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Yeshivat Kerem B'Yavneh (Hebrew: ישיבת כרם ביבנה‎, lit. Vineyard in Yavne Yeshiva) is a major yeshiva in Israel near the city of Ashdod and adjacent to Kvutzat Yavne.

Contents

History & Ideology

Founded in 1953, Kerem BeYavneh was the first Yeshivat Hesder. The first Rosh Yeshiva of Kerem B'Yavneh was the renowned scholar Rabbi Chaim Yaakov Goldvicht. Following his retirement, Goldvicht was succeeded by Rabbi Mordechai Greenberg, himself an alumnus of the yeshiva.

Like most Yeshivot Hesder, Kerem B'Yavneh is a religious Zionist institution, advocating the position that the State of Israel is a concrete step forward in the coming of the final redemption. It also has an open outlook towards western culture, both with faculty holding university degrees and students attending university.

Structure and enrollment

Programs withing the yeshiva include a Hesder track, a gap-year for overseas students and a Kollel Ledayanut (a Kollel for training of religious court judges).

The yeshiva has an enrollment of around 450 students, including students from Israel and from overseas, most of whom reside in dormitories on campus. Overseas students come mainly from the United States, the United Kingdom, and Canada, but also other countries. Unusual among Israeli yeshivot enrolling foreign students, the Israeli and foreign students are highly integrated in both dormitory arrangements and classes. Helping with integration is the high proportion of Israeli students who are themselves immigrants (or children of immigrants) from the United States and the United Kingdom.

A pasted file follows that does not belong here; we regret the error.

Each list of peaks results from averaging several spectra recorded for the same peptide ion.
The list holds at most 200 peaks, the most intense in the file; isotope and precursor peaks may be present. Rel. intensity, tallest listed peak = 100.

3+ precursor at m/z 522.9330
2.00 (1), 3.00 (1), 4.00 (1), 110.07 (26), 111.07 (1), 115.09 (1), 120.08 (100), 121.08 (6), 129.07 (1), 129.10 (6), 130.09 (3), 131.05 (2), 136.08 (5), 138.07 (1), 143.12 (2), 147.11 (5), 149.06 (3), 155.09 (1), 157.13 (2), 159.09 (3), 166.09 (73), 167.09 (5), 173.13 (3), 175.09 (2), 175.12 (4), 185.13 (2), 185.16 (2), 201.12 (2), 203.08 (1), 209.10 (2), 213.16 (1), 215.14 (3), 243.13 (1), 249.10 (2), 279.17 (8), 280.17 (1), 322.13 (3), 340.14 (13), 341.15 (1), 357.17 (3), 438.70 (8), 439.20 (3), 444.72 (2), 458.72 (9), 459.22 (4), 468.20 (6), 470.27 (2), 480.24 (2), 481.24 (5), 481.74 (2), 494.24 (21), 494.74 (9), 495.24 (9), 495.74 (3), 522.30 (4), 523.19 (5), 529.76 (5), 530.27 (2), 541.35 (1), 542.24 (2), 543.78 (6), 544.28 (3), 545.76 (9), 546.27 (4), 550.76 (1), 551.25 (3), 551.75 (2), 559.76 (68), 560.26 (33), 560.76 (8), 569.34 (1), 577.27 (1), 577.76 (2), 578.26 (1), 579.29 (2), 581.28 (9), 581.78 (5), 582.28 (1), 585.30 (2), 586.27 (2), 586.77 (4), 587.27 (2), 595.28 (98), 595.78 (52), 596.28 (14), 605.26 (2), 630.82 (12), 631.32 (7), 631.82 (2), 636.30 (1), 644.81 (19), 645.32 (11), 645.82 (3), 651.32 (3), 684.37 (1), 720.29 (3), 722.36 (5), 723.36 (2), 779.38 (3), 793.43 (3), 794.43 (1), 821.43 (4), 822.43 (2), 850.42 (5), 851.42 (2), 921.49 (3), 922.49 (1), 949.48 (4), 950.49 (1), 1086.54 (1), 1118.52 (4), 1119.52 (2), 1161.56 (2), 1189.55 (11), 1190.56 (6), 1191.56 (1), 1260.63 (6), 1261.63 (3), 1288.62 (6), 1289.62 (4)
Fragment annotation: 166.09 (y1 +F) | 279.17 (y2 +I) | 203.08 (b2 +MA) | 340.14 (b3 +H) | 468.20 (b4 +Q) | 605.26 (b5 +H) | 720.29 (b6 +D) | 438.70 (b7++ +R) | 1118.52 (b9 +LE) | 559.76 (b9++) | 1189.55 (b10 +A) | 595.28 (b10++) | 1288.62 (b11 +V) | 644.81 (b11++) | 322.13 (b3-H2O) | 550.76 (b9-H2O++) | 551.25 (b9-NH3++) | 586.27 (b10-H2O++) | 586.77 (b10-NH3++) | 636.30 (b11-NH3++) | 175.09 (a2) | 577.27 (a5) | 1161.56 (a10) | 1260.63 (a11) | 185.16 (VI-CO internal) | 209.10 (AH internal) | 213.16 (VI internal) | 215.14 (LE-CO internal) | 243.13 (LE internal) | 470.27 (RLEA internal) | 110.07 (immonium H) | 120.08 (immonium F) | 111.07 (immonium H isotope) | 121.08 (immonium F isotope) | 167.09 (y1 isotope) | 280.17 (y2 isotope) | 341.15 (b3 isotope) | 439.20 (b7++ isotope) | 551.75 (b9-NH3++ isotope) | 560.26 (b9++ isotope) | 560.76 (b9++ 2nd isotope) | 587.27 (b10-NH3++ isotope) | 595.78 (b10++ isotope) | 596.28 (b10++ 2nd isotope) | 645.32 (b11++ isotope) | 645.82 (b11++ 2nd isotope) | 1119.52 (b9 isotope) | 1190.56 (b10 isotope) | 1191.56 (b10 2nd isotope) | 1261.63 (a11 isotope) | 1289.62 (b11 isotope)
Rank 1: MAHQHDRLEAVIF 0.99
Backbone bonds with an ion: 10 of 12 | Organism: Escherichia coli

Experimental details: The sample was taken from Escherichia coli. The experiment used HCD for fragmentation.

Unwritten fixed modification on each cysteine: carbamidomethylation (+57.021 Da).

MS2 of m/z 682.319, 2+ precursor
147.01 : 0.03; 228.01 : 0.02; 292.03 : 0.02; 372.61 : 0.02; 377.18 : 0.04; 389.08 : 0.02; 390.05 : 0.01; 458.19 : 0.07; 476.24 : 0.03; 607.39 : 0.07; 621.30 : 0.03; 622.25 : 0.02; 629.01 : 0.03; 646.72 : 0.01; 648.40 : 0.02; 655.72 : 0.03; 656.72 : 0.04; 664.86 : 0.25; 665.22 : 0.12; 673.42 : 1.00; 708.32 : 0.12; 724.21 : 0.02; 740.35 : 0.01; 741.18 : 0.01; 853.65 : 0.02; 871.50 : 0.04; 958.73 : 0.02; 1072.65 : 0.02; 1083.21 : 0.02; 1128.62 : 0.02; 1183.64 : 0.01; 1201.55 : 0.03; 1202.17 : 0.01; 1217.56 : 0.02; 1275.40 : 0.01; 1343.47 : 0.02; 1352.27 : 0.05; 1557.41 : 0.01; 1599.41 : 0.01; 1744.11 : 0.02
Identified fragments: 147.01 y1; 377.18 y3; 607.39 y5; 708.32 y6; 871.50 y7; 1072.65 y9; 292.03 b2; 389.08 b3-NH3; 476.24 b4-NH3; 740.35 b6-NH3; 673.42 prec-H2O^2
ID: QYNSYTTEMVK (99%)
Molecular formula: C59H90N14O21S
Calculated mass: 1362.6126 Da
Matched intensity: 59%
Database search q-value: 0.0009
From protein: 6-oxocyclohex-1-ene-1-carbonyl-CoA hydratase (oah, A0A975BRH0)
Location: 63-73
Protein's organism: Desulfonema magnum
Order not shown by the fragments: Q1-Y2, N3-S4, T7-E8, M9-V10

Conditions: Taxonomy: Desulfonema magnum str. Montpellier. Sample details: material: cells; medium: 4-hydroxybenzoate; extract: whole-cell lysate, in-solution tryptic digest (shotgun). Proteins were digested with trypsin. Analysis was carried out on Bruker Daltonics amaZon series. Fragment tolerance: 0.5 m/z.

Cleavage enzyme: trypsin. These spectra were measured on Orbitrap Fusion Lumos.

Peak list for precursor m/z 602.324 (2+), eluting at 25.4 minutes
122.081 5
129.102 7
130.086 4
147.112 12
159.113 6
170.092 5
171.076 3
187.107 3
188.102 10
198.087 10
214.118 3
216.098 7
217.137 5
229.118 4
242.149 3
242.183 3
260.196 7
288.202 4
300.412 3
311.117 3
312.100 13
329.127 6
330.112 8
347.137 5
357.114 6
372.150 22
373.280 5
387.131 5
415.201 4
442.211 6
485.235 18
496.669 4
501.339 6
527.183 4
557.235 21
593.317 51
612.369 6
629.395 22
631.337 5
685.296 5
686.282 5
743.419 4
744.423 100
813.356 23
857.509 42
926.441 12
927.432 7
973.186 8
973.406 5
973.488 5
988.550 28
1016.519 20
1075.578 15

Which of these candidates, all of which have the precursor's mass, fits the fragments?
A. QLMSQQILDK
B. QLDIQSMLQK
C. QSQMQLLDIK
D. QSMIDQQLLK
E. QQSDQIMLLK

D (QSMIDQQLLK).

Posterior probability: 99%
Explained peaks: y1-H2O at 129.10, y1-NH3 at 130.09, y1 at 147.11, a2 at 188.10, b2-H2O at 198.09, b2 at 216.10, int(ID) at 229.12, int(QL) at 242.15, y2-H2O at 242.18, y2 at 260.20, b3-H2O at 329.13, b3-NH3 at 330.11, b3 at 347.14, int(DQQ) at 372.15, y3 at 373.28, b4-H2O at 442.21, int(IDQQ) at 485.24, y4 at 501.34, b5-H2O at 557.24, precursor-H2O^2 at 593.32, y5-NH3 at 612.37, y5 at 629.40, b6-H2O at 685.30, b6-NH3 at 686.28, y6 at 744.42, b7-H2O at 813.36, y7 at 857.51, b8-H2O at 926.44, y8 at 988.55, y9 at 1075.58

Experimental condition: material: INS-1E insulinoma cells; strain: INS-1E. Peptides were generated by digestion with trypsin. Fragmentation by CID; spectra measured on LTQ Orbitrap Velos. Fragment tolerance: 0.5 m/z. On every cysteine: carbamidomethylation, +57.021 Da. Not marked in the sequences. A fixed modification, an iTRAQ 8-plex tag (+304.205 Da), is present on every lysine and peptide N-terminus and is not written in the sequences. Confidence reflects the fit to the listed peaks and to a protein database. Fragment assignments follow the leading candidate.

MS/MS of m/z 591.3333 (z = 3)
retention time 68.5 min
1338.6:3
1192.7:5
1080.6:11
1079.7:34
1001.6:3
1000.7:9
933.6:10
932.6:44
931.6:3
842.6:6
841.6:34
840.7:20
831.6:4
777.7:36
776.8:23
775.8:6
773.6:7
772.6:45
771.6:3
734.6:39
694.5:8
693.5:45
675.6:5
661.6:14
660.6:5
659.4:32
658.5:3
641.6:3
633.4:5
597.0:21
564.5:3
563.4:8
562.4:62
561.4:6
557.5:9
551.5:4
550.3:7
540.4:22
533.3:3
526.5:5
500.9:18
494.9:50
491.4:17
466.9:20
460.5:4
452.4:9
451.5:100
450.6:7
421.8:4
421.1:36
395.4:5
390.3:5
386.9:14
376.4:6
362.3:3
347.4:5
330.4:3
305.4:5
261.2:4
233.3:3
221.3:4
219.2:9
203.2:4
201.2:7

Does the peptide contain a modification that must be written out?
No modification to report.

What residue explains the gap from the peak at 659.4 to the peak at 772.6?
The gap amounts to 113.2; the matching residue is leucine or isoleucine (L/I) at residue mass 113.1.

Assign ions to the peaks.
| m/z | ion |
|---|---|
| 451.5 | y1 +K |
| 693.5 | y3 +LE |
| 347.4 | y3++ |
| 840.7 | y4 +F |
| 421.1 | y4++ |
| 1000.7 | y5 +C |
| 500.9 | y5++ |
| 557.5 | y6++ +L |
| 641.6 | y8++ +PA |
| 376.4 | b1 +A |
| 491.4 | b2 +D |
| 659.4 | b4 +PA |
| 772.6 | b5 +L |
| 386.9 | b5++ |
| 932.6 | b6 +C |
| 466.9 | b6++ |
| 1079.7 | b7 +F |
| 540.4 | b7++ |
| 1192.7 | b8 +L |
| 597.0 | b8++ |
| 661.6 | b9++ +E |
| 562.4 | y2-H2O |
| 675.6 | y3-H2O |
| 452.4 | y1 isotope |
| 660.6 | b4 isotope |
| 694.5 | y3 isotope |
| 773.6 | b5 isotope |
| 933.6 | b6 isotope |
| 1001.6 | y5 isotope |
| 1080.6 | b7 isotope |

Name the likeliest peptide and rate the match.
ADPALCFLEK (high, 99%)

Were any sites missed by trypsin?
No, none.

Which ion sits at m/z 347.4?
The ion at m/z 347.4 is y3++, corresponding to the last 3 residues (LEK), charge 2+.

Notable alumni

The yeshiva has produced many alumni notable both in Israel and abroad, including:

A number of the staff at RIETS studied at the yeshiva, including:

Kerem B'Yavneh is also the alma mater of Yigal Amir (Yitzhak Rabin's assassin).[1] Following the assassination, one of the yeshiva's lecturers Rabbi David Kav was questioned alongside Rabbi Nahum Rabinovitch of Ma'ale Adumim Yeshiva and Rabbi Shmuel Dvir of Har Etzion Yeshiva on the suspicion that they had sanctioned the killing.[2][3][4][5] Rabbi David Kav was released unconditionally after questioning and ultimately no charges were pressed against any of the rabbis.

References

  1. ^ 2 Rabbis questioned in death of Rabin, Joel Greenberg, Rocky Mountain News, 27 November 1995
  2. ^ Israel's Mainstream Brings Forth a Killer, Laura Blumenfeld, Washington Post, November 12, 1995
  3. ^ Rabbis Rousted On West Bank Really Rankled Hillel Halkin, The Forward, 8 December 1995
  4. ^ Two rabbis questioned for alleged incitement, Raine Marcus, The Jerusalem Post, 27 November 1995
  5. ^ Police question rabbis suspected of condoning Rabin assassination, Naomi Segal, Jewish Telegraphic Agency, 26 November 1995

External links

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